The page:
Administration draws fire for blocking set-asides.
At a roundtable session of the Senate Small Business Committee June 19, one participant asked Angela Styles, administrator of the Office of Federal Procurement Policy, whether the administration opposes set-aside programs.
"There is not an administration policy against set-asides," she replied.
Barbara Kasoff, vice president of Women Impacting Public Policy, said. "Eighty percent of our constituents are not only passionately angry about this, but also are in despair."
In prepared testimony, she added, "We believe the SBA is stonewalling the implementation of the Women's Procurement Program for unexplainable reasons."
SBA said this spring that it will re-do a congressionally mandated study of federal contracting with women-owned businesses, because the first study failed to prove that women have been victims of discrimination. SBA concluded that the set-aside program would be vulnerable to legal challenge under the Supreme Court's 1995 Adarand decision limiting affirmative action programs.
"We found a disparity" between the number of women-owned businesses and the proportion of federal contracts they receive, said Fred Armendariz, SBA associate deputy administrator for government contracting and business development, in an interview. "We just weren't able to tie that disparity conclusively to a gender issue."
Kasoff called the explanation "poppycock."
She also said SBA has so far refused to release the original study and has given no timetable for completing the new study.
Committee Chairman John Kerry (D-MA) declared. "The administration's delay in implementing...the women's business procurement program has played a key role in keeping women out of the federal marketplace."
Congress in 2000 established a set-aside program for women-owned firms in industries where those firms are "underrepresented" or "substantially underrepresented" in federal contracting. The SBA study was intended to identify the industries that would be eligible.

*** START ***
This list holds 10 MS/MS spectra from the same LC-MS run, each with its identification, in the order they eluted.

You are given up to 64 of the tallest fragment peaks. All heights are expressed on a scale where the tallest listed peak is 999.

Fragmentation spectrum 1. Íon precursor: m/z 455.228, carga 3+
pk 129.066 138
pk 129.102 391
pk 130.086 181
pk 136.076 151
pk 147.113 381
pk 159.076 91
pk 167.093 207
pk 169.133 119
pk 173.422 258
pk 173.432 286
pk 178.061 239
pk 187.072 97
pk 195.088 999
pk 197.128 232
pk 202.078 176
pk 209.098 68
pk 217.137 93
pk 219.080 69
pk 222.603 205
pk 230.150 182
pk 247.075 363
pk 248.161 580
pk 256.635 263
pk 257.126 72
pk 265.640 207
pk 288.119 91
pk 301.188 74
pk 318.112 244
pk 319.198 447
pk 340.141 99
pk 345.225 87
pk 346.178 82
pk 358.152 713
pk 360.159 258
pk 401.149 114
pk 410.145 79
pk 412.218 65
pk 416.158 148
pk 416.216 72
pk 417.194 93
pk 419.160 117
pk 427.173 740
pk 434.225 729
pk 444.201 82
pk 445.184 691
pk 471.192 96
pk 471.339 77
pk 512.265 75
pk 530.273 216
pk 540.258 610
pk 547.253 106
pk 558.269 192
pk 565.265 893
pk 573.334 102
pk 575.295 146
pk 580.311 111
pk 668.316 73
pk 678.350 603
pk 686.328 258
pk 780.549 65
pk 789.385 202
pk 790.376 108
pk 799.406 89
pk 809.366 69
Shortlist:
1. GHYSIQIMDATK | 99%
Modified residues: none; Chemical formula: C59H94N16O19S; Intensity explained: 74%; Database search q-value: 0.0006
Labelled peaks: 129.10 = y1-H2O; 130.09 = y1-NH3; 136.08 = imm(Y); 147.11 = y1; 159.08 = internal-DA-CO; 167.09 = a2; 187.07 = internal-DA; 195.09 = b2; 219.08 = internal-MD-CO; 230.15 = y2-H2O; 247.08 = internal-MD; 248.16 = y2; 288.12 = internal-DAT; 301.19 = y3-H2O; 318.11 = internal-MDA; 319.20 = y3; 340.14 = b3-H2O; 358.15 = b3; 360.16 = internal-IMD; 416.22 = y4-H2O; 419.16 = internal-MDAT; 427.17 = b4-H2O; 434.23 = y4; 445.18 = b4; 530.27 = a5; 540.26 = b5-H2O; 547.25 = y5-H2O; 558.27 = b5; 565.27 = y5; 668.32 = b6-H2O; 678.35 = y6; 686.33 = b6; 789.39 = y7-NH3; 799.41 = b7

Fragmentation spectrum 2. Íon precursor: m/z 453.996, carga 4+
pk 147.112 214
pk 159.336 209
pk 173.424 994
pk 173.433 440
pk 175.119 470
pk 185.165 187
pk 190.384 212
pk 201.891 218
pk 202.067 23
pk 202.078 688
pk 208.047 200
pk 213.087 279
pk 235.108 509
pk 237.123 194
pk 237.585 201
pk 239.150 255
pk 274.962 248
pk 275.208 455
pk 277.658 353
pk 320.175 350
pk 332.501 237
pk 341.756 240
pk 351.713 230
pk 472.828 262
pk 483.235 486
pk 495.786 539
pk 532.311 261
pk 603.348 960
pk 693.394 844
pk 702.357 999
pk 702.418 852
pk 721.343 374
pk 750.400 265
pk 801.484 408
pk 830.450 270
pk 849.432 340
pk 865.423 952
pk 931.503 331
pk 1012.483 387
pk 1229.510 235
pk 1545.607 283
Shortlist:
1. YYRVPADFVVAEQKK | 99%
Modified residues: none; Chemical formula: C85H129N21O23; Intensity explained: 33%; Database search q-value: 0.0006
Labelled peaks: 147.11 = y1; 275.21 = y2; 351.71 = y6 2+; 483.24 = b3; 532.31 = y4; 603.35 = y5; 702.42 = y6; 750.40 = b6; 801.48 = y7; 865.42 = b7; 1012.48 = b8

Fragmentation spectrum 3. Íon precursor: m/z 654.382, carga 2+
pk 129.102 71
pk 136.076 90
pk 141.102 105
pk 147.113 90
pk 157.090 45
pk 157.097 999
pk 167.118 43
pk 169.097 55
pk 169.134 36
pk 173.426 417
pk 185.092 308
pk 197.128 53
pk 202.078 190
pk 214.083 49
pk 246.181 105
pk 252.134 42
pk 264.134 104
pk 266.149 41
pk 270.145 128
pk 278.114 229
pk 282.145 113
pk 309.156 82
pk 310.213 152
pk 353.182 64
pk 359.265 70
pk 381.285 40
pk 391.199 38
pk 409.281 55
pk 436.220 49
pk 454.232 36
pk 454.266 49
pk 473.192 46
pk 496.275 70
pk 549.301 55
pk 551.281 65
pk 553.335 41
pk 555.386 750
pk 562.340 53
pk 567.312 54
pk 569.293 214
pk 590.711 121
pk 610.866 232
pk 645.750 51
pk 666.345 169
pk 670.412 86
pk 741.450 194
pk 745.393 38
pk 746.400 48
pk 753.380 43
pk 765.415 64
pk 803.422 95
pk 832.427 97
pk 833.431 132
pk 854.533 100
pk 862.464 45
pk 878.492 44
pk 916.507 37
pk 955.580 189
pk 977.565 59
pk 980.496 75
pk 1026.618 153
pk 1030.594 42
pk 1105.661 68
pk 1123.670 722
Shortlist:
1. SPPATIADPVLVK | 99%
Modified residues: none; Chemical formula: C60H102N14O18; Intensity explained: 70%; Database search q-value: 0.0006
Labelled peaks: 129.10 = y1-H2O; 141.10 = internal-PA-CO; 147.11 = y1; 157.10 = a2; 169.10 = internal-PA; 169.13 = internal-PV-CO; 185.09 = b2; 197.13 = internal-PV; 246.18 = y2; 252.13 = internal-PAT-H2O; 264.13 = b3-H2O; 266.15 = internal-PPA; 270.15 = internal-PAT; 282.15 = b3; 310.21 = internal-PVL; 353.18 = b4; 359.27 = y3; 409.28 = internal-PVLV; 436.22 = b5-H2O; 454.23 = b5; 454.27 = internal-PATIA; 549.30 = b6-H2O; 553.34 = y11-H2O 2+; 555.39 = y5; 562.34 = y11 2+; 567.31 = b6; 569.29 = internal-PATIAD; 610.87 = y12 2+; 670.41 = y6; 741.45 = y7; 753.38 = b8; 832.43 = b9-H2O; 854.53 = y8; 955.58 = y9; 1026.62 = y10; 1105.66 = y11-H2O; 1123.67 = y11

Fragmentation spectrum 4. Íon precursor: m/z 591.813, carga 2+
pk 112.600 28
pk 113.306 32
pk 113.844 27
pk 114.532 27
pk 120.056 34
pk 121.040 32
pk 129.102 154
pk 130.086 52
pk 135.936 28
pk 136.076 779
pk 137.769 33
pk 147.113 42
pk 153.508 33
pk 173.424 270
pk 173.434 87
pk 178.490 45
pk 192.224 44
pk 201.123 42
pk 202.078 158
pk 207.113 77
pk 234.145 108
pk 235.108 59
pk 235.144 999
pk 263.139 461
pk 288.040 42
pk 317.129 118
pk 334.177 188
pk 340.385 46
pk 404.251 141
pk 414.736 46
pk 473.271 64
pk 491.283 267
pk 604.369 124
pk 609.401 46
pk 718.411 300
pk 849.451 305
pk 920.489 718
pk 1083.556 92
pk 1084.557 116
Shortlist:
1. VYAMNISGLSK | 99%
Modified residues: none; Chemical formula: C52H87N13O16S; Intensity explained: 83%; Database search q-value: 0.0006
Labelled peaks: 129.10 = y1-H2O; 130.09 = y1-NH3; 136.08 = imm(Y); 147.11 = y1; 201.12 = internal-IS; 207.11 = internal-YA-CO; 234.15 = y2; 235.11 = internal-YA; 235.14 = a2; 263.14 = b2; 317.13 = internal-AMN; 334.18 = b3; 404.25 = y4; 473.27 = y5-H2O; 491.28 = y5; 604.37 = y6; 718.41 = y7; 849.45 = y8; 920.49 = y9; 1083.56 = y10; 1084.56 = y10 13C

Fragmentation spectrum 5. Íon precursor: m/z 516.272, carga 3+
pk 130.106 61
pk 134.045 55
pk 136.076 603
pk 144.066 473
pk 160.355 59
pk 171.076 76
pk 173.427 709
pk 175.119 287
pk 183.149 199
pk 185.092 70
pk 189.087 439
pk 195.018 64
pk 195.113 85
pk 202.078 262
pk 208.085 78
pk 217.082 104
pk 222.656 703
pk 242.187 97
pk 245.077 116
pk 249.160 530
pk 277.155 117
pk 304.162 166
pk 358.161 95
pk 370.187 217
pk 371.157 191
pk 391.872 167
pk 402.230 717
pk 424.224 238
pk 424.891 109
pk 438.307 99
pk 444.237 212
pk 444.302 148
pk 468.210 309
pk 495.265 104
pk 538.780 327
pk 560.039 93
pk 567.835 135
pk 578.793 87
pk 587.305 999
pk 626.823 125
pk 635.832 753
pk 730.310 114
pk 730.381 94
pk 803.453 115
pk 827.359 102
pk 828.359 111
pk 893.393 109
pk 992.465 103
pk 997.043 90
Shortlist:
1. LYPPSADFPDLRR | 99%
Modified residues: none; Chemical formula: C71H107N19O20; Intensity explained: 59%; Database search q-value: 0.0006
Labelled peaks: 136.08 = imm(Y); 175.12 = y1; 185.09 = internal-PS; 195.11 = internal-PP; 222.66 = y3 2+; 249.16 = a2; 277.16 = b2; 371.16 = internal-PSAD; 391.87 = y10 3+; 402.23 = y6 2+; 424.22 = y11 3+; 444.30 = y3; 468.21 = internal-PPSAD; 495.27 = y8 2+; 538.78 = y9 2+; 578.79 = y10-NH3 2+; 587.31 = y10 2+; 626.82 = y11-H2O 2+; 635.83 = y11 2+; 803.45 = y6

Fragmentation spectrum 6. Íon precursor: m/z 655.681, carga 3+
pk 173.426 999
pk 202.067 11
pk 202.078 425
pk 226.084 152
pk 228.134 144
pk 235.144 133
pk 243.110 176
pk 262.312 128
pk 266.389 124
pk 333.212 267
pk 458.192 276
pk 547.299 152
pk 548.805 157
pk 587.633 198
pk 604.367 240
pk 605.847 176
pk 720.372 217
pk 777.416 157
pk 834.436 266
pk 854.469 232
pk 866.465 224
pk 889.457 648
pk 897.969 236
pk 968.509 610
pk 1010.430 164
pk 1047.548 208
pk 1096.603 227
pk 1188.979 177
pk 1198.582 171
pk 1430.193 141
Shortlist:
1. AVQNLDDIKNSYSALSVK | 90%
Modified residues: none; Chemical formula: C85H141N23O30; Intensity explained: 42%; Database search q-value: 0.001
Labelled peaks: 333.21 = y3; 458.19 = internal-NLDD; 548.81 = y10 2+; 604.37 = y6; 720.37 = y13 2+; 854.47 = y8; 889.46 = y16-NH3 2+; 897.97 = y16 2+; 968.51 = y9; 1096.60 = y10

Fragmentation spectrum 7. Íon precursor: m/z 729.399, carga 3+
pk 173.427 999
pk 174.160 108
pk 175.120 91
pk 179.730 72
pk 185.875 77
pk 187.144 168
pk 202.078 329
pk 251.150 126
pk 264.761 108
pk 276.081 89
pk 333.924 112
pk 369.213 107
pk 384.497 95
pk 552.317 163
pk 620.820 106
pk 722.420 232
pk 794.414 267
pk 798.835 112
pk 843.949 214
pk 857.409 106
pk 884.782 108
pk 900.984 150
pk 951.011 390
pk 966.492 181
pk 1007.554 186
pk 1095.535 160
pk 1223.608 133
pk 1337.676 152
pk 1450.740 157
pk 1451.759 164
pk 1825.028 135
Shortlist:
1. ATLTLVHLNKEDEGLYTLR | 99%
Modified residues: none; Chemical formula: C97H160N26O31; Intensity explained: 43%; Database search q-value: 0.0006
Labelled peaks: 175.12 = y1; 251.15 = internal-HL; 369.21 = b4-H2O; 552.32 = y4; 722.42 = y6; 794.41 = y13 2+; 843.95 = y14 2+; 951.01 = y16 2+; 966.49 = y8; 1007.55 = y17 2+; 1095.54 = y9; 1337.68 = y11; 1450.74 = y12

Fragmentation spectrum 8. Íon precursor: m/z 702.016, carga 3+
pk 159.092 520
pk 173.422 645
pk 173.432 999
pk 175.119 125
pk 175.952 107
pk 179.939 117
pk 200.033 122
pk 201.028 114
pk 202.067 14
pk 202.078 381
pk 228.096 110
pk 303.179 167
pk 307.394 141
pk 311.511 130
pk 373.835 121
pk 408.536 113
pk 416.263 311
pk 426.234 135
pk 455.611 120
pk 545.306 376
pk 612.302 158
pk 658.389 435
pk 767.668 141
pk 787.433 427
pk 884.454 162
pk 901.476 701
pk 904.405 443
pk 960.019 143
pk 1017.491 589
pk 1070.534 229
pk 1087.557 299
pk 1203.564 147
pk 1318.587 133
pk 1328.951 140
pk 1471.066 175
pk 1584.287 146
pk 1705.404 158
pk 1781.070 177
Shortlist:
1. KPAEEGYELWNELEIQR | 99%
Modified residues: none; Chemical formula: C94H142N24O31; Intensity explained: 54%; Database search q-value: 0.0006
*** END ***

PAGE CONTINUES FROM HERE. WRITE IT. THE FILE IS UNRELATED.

SBA Administrator Hector Barreto also cited the Adarand decision last month when he declared that set-asides for small disadvantaged businesses are "unnecessary. In a letter to Sens. Kerry and Kit Bond (R-MO), he pointed out that contract dollars going to SDBs outside the 8(a) program nearly doubled from 1995 to 2001 and suggested that the courts might strike down SDB set-asides. (SAA, 6/14)
"These people want litigation-proof" programs, said Henry Wilfong Jr., president of the National Association of SDBs. "We're going to have to start thinking about getting our members to start litigating."
"I don't like to sue." he told the Senate roundtable. 'but I don't know what else to do when I'm being denied."
Armendariz said SBA is working to improve the much-criticized certification program for SDBs. "A state-of-the-art, e-capable process should be launched in the next 12 months." he said.
"SDB certification has been a disaster." said John Turner of the Minority Business Enterprise Legal Defense and Education Fund.
"I wholeheartedly agree with you. Armendariz said. After joining SBA last summer, he said. "the first task force I set up. the very first one. was to address the application process.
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|Title Annotation:||Senate Small Business Committee|
|Comment:||Administration draws fire for blocking set-asides.(Senate Small Business Committee)|
|Date:||Jun 28, 2002|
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